Target Audience: Those looking to treat or prevent eczema (atopic dermatitis).
Summary: In this research from the USA and UK, parents of children who had previously had a child with eczema (atopy) were asked to use daily barrier creams on their newborn babies for 6 months. They were then compared to babies who didn’t use creams. At 6 months of age there was a 50% reduction in the development of eczema in the children who used creams, suggesting this may be a safe and effective treatment for children at risk of developing eczema.
Article Source: Journal of Allergy and Clinical Immunology
Published Date: October 2014
Eczema (atopic dermatitis) is a inflammatory skin condition, which effects large numbers of children and adults. In this study researchers tested if a range of skin barrier creams such as Cetaphil Cream reduced the incidence of eczema in high-risk babies. Infants at high risk of eczema was defined as having a parent or sibling who had a history of eczema, asthma, or hay fever.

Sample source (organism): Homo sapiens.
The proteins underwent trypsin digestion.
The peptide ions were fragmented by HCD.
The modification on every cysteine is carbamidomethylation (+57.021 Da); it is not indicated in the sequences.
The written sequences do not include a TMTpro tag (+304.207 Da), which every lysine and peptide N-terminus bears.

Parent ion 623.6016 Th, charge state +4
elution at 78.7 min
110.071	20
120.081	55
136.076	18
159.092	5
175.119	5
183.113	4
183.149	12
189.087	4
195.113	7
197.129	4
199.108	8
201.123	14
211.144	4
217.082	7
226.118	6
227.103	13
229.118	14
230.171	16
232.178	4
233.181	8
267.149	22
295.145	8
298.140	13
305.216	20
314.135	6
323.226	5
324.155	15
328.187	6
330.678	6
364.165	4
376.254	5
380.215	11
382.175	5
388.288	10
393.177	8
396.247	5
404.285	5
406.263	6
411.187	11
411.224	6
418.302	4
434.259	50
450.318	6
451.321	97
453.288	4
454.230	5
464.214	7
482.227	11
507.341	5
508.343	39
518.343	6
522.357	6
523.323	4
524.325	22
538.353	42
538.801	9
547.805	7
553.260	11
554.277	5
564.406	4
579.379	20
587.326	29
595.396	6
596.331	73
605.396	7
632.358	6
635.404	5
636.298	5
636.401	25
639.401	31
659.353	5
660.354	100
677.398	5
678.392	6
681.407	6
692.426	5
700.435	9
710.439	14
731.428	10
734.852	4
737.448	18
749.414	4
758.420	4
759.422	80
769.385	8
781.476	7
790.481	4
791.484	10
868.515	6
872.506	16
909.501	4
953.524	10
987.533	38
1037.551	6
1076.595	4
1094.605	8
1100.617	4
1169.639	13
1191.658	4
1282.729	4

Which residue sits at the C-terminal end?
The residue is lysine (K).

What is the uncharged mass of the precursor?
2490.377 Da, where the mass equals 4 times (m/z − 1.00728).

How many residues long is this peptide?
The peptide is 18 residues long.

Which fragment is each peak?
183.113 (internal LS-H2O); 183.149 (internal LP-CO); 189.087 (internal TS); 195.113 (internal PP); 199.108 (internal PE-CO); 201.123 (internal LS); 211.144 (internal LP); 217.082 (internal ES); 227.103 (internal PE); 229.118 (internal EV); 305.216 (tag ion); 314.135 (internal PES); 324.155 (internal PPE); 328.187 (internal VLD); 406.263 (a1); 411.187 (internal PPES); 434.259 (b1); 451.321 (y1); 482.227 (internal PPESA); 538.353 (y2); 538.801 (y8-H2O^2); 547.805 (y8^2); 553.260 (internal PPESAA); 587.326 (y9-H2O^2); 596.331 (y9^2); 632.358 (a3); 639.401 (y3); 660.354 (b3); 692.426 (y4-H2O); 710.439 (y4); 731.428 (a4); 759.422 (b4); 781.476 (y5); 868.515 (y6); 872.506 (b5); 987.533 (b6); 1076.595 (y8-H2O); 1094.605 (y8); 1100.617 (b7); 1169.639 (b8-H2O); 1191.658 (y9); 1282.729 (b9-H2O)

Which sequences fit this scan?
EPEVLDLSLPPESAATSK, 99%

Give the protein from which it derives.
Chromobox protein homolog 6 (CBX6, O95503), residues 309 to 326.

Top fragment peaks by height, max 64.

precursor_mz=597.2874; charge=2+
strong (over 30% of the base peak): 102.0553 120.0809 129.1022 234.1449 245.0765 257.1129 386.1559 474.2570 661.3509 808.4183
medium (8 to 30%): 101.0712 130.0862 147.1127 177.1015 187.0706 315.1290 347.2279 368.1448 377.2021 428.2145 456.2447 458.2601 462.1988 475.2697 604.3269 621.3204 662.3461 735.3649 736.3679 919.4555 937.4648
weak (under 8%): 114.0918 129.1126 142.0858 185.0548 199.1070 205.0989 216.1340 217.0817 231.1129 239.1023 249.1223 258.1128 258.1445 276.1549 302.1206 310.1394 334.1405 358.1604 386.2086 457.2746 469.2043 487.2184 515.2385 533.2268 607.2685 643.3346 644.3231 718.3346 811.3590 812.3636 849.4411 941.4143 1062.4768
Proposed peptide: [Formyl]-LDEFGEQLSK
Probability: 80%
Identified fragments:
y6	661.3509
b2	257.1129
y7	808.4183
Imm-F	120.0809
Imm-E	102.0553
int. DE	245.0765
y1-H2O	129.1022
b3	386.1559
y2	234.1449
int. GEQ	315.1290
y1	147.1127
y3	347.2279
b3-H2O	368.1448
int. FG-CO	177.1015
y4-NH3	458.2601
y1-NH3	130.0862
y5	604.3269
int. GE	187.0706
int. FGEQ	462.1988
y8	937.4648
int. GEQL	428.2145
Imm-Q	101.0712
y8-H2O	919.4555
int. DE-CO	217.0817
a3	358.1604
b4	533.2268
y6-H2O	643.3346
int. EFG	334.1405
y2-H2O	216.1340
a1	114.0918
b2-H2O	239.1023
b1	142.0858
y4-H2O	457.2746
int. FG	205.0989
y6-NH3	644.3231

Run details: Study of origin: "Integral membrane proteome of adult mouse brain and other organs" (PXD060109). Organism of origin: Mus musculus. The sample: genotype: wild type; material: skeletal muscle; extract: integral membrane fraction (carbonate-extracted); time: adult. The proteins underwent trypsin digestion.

Parents were asked to apply the cream all over the baby’s body (except the scalp) until 6 months of age. They were also advised to avoid soap, bubble bath and bath oils, to use a mild, fragrance-free baby cleanser and shampoo and avoid using baby wipes.
At 6 months of age these babies were then compared to a control group. Results showed 22% of babies in the daily cream group versus 43% in the control group developed eczema, a 50% reduction.
This study highlights that using barrier creams on babies who are prone to developing eczema may help in preventing the development of the condition. For those of you who would like to know more, information is available on the ASCIA and the Eczema Association of Australasia websites.